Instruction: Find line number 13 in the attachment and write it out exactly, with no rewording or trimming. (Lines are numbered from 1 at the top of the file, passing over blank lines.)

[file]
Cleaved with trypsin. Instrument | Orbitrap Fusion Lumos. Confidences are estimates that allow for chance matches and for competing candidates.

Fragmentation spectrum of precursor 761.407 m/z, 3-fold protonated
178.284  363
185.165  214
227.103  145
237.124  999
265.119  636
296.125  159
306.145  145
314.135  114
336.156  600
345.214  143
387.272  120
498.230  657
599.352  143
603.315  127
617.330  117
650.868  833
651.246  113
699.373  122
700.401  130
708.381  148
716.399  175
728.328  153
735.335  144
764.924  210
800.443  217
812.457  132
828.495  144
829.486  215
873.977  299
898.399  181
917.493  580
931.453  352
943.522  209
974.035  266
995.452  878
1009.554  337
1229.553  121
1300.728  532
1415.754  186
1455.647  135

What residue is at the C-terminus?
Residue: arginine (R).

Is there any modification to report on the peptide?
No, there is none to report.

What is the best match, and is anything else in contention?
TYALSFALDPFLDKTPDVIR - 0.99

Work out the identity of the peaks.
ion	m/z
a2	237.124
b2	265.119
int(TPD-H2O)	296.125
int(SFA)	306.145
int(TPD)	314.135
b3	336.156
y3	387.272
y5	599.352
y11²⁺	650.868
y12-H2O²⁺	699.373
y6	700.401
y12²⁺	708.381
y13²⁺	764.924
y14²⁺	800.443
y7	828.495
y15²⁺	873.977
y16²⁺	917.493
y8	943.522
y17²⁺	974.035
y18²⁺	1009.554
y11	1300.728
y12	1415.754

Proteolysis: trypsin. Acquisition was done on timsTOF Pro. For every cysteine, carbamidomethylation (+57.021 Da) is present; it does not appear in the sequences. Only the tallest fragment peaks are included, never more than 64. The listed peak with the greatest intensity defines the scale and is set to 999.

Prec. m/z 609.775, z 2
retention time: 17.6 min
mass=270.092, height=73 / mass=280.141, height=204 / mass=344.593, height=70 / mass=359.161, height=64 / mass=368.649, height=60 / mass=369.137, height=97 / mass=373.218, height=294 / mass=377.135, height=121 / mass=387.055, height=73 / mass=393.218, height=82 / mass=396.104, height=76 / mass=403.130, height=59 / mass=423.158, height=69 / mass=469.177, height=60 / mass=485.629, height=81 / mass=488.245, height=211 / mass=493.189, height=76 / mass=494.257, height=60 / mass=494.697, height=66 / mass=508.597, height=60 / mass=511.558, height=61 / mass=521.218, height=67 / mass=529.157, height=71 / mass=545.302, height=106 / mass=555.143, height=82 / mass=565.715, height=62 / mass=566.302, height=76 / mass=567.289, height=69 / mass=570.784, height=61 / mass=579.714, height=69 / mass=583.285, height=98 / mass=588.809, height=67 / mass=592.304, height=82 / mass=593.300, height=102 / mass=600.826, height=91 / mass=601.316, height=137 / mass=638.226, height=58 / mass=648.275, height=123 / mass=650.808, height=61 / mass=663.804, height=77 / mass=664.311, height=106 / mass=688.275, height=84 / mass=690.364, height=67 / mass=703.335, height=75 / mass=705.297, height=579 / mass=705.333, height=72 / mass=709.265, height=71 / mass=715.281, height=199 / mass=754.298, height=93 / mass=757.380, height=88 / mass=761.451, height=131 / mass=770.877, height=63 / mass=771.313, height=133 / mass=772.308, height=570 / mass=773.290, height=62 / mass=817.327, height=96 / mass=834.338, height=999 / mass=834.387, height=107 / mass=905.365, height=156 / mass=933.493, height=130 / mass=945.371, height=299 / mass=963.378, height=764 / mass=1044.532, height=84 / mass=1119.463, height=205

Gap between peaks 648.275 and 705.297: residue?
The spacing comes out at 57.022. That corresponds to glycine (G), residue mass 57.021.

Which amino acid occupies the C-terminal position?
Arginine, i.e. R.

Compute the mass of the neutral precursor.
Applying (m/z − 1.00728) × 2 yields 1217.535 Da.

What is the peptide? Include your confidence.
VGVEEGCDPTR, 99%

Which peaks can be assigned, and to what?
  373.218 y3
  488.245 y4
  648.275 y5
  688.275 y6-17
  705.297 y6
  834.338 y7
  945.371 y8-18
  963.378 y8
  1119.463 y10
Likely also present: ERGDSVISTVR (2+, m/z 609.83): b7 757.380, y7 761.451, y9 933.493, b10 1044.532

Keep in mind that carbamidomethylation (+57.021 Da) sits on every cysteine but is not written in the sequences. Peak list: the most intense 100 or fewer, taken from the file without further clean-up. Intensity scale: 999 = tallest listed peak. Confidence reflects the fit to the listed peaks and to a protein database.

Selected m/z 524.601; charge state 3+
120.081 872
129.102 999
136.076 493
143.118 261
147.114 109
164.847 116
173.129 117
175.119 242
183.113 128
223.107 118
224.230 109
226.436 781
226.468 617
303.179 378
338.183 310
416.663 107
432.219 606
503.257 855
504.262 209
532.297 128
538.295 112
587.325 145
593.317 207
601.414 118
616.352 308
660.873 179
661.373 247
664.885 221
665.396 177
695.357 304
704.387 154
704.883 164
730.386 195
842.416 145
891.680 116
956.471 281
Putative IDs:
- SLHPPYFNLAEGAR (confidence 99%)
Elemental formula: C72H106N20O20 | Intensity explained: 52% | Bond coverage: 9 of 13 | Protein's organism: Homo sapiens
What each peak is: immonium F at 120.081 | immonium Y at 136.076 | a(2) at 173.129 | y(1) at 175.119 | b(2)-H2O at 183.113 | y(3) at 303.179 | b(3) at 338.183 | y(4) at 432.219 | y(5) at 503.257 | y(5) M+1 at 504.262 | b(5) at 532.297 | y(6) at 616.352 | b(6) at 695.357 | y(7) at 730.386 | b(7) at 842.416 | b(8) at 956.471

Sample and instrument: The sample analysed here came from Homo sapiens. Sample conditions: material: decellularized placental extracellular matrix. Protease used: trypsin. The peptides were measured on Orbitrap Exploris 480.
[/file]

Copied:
387.272  120